As the days of December rolled past, Alexis experienced a holiday season that was mostly unremarkable. In later years she remembered it as a time that her mother was so wrapped up in her work that Alexis rarely saw her. When she did see her mother, Genevieve seemed to be very tired, as if she wasn’t sleeping much and when she did sleep it wasn’t well.
Coinciding with her mother becoming quite distant, Alexis found herself more and more caught up in the world of reading. She quickly surpassed the stories of Dick and Jane, progressing until she obtained the coveted books without many pictures. During this time her favorite books were two thick volumes her father gave her: A collection of fairy stories and a collection of short stories for young readers.
It wasn’t long before her progress, as a reader was known outside the farm. Kelly and Genevieve were quite proud of their child and it was clear to Eileen and the hands that talking about Alexis’ accomplishments was not to be frowned on like talk of her parents’ pasts.
One day a boxy truck came rumbling down the gravel drive toward the white frame house on the hill. Alexis, who after finishing her chores, was spending the morning sitting in the window seat reading a story about a little orphan girl who charmed her neighbors with how well she cooked yeast rolls. She was sitting with her eyes closed vividly imagining how wonderful the rolls would smell and taste, having experienced numerous encounters with such rolls in Eileen’s kitchen, when the sound caught her attention.
Alexis dropped her book to the floor and stood up on her knees looking at the truck, remembering when such a truck came down the drive and delivered the bed her mother was confined to for so long. Suddenly Alexis was filled with fear that her mother was sick again, remembering how tired she seemed lately. As the truck stopped, rather than seeing beefy delivery men step out, a perky woman hopped out dressed in a bright jumper and funny hat.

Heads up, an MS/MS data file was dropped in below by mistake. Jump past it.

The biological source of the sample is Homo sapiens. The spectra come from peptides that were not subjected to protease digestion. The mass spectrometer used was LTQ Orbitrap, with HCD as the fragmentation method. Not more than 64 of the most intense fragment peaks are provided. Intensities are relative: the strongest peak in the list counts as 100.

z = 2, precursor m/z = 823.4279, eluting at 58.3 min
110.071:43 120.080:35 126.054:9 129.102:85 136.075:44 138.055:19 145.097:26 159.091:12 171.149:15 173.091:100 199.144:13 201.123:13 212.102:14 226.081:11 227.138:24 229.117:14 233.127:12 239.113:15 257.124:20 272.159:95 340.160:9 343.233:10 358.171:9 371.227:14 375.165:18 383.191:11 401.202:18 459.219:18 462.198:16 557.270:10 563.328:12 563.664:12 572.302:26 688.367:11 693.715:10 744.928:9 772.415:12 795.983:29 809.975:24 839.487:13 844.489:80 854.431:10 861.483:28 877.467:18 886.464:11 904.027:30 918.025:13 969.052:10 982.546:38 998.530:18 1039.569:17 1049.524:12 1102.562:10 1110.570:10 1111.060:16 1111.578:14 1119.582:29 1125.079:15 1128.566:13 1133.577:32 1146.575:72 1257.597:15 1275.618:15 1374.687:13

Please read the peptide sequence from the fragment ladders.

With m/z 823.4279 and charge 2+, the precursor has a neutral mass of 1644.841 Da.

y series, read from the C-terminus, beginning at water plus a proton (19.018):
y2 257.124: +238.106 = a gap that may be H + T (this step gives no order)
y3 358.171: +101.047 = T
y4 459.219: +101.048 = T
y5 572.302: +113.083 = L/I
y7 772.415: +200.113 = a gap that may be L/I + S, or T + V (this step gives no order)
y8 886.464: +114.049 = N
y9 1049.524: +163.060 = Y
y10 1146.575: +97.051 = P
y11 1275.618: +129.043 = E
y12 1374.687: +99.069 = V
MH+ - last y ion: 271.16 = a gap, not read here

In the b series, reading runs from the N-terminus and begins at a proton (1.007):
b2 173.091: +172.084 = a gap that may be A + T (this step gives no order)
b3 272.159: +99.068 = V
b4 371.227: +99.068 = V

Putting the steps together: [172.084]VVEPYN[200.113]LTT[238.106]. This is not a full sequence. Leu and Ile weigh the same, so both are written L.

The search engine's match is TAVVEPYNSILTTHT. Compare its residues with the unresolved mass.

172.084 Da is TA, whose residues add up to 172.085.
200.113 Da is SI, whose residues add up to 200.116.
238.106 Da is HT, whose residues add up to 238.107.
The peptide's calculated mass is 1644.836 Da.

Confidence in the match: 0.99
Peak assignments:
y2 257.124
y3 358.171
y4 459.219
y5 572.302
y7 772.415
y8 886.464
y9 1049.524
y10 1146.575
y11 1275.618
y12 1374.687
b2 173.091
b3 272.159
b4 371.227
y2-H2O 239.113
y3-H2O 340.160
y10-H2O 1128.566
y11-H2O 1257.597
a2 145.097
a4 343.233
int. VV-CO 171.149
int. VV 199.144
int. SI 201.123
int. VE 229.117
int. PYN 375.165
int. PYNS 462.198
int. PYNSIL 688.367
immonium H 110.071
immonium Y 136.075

“Well, hello, Mr. Archie!” Alexis heard the woman call out, in a voice that was familiar to her, and assumed her father was standing on the front porch to greet the arrival.
“Hi Wendy, I haven’t seen you since the wedding. So you are driving the bookmobile now?” asked Kelly’s voice.
“Yes sir, I attended the junior college to become a librarian before I got married, so they asked me to take the job of driving the bookmobile until … well … you know, I get busy with a family of my own.” Wendy was heard to say. Alexis in her room wondered why having a family would keep Wendy from having a job. All the men around Misty handled both families and jobs. “I heard about how well Alexis can read now, so since I was making my rounds out in this part of the county already, I thought I would drop by to see if Alexis wanted to borrow some books.”
Alexis, on hearing this offer, hopped off the window seat and dashing past her mother’s studio, didn’t notice that her mother was hard at work while a sleepy Bennie tried his best to maintain his stance on the model’s platform. Kelly was thanking Wendy for stopping by, saying that he was sure Alexis would love to borrow some books, when Alexis crashed through the front screen and came to a stop barefoot next to her father on the front steps.
“Hello, Mrs. Jessie!” said Alexis, having already asked Eileen how she should address the new Mrs. Giffin, since there was already one Mrs. Giffin in Alexis’ life. “I heard! You have books in that truck.” Alexi pointed toward the truck that was brightly painted with rather primitive images of children being handed books from the clouds, as if god himself were showering the blessing of books on the children.
“Why yes, Alexis there are all sorts of books in the Bookmobile. Come and let’s see what you would like to read,” said Wendy brightly, leading the way. Kelly managed to grab his daughter and carry her to the back of the truck before she was able to cross the grass, where she would have filled her feet with the ever-present sticker burs.
Alexis stood hugging the borrowed books to her chest, as her father waved goodbye to the receding truck, assuming that Wendy was looking in the mirror and would see the farewell. “Daddy, how much does it cost to borrow books?” she asked
“Nothing, Pumpkin, it’s why it is called borrowing. Take the books up to your room and wash up for lunch. On your way by, remind Bennie to come to lunch and bring your mother, okay?” instructed Kelly.
“Yes, Daddy,” said Alexis, before heading back to her room, as her father went back into his office.